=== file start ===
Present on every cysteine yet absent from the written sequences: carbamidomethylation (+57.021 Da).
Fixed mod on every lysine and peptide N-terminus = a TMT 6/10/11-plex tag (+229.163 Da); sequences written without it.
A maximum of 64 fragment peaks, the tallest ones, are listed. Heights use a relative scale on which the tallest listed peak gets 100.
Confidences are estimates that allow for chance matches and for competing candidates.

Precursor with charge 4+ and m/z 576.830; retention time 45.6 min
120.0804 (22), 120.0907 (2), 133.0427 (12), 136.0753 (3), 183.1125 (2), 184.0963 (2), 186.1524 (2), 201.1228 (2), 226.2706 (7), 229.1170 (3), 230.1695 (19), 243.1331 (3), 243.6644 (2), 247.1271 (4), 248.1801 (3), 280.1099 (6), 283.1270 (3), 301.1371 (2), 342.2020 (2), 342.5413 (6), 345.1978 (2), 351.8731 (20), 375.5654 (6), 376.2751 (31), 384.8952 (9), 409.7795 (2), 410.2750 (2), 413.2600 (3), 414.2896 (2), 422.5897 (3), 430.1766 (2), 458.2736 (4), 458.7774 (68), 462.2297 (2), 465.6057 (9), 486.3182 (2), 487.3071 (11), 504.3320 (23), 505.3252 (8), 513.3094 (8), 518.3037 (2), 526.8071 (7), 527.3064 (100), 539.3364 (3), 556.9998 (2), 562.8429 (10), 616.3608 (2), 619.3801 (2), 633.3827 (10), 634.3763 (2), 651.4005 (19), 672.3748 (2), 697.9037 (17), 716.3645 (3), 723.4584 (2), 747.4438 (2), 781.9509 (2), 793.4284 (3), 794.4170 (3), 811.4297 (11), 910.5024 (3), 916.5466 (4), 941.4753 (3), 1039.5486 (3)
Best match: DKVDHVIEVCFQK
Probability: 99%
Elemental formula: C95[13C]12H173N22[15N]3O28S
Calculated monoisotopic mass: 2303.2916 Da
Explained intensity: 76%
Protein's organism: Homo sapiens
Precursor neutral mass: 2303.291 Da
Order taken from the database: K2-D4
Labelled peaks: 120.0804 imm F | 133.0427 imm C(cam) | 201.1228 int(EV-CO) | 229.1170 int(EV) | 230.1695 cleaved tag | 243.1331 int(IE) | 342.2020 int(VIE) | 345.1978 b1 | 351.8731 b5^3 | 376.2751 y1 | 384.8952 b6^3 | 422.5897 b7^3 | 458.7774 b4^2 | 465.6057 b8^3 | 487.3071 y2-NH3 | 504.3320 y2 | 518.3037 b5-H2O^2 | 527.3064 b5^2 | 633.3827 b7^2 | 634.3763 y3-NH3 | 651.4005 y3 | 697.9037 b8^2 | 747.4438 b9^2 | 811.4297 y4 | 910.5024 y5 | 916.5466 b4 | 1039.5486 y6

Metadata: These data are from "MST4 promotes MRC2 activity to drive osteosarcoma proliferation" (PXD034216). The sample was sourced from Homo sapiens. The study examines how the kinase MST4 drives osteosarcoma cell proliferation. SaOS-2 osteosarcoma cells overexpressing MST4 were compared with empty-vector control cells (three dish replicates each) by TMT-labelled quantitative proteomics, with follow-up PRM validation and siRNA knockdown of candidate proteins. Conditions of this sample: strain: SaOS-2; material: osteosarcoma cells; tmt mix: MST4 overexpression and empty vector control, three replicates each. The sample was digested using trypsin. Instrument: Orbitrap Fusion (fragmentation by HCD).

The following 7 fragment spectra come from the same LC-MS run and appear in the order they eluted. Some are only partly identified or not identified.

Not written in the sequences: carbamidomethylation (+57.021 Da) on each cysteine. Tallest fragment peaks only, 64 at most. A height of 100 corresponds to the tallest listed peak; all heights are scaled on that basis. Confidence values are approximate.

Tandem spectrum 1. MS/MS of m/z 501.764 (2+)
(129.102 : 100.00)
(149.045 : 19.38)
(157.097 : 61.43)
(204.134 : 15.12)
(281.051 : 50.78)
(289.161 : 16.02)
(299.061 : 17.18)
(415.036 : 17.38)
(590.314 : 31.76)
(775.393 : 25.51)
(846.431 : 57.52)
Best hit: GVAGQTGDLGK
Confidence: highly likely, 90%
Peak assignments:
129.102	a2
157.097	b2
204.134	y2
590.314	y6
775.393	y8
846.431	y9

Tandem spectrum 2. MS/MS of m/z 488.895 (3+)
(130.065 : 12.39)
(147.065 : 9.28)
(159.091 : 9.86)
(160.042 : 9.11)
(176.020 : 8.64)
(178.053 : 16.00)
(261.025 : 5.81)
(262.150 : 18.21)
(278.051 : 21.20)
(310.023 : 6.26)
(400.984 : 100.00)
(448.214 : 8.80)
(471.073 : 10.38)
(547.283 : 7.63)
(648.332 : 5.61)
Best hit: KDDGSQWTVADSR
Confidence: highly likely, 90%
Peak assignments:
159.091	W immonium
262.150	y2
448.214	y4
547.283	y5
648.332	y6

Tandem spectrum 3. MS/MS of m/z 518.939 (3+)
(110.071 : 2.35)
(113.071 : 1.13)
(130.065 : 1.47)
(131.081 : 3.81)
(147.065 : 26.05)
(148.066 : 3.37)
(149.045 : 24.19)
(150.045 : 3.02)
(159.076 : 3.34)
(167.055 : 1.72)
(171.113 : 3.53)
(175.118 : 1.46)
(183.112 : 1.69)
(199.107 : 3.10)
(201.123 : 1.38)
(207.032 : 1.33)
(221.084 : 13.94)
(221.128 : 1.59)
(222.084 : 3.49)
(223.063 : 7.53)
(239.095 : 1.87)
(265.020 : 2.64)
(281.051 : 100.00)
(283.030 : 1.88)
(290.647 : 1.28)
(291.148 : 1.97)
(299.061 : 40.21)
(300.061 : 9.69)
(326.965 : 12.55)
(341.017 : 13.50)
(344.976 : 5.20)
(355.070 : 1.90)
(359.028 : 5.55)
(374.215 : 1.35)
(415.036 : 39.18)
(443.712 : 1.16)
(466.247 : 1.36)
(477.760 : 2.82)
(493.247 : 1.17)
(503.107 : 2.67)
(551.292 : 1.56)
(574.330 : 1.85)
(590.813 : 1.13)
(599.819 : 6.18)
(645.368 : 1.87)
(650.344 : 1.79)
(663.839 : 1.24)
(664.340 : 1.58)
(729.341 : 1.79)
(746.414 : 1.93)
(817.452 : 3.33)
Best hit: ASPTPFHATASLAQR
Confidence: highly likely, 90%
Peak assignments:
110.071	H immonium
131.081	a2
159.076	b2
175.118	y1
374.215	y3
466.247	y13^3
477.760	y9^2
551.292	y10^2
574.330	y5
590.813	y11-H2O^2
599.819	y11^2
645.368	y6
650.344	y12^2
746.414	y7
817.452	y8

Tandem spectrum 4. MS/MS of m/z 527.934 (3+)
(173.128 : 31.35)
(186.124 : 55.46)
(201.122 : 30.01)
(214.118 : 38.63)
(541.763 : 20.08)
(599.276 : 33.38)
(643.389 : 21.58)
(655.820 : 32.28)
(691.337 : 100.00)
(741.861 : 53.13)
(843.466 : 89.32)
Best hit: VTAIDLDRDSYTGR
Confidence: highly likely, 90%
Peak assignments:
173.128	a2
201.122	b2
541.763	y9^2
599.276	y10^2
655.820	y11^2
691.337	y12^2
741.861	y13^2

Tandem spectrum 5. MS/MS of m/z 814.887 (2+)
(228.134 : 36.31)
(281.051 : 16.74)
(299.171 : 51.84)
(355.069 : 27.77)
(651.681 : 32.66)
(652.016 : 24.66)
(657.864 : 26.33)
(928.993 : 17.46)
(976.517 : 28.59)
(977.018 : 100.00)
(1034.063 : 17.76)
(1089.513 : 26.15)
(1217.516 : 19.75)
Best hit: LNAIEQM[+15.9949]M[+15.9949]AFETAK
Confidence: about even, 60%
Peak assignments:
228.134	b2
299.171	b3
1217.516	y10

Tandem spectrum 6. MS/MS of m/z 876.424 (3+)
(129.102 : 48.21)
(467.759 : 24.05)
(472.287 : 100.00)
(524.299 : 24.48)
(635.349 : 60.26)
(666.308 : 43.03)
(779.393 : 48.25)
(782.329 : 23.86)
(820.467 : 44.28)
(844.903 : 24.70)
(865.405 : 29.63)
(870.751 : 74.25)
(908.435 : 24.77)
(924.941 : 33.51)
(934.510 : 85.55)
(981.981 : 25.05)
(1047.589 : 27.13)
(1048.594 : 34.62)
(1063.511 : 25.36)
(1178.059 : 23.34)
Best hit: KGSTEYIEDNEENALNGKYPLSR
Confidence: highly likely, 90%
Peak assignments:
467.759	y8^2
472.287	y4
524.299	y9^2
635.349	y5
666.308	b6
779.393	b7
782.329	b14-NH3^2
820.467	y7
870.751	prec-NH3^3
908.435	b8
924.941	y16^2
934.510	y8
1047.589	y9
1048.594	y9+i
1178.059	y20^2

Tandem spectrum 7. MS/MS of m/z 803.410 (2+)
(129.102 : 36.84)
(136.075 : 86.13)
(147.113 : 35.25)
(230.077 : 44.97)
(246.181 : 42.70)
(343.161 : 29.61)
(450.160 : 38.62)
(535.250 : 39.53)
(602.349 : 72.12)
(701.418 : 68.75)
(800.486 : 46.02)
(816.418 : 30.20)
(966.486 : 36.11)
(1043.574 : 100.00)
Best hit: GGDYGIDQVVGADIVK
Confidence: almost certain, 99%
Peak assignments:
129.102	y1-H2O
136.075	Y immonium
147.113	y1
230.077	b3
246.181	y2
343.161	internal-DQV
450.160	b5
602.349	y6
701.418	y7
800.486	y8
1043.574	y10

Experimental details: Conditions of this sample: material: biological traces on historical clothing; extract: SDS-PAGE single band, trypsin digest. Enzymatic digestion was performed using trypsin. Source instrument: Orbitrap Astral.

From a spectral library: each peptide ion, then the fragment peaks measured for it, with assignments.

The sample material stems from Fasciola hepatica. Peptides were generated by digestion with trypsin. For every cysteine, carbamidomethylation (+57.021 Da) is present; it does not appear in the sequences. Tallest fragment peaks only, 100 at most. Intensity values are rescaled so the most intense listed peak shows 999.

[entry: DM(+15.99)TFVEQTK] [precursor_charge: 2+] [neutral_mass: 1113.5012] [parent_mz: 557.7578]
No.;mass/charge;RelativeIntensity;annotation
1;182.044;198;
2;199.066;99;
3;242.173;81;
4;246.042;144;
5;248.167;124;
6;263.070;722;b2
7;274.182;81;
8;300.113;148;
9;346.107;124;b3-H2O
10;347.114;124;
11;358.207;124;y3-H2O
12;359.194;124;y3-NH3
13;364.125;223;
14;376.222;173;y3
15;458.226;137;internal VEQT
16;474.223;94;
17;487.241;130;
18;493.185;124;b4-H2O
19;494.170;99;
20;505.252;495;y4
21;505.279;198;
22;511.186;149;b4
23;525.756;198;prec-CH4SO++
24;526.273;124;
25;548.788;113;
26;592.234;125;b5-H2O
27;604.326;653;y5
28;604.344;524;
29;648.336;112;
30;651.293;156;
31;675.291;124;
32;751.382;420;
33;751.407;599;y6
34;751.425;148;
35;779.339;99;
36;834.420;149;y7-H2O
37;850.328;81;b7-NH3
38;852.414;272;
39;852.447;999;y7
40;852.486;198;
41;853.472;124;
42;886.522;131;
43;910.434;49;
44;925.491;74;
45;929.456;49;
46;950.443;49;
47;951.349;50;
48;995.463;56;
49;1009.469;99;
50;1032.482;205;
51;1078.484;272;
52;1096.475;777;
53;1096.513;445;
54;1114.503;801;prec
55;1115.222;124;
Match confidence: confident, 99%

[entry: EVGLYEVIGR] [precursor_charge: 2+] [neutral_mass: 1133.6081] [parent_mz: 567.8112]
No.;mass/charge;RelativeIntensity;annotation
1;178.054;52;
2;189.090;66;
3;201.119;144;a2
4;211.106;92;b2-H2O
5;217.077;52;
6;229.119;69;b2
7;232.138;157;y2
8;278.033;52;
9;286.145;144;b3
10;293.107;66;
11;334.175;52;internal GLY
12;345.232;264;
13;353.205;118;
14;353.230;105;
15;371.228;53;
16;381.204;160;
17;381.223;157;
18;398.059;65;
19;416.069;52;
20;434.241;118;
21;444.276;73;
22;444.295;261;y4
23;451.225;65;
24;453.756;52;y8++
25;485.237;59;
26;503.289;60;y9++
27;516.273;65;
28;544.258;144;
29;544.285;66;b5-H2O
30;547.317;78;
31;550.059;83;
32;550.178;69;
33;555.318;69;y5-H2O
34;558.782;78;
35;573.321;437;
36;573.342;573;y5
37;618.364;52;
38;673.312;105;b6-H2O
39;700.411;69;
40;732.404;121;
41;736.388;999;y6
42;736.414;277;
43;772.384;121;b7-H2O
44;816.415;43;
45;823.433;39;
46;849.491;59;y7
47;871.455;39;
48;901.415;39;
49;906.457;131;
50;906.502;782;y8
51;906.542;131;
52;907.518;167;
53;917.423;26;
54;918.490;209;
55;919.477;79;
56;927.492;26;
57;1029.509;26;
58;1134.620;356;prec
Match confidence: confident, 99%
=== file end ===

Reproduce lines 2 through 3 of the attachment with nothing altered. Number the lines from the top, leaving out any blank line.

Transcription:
Fixed mod on every lysine and peptide N-terminus = a TMT 6/10/11-plex tag (+229.163 Da); sequences written without it.
A maximum of 64 fragment peaks, the tallest ones, are listed. Heights use a relative scale on which the tallest listed peak gets 100.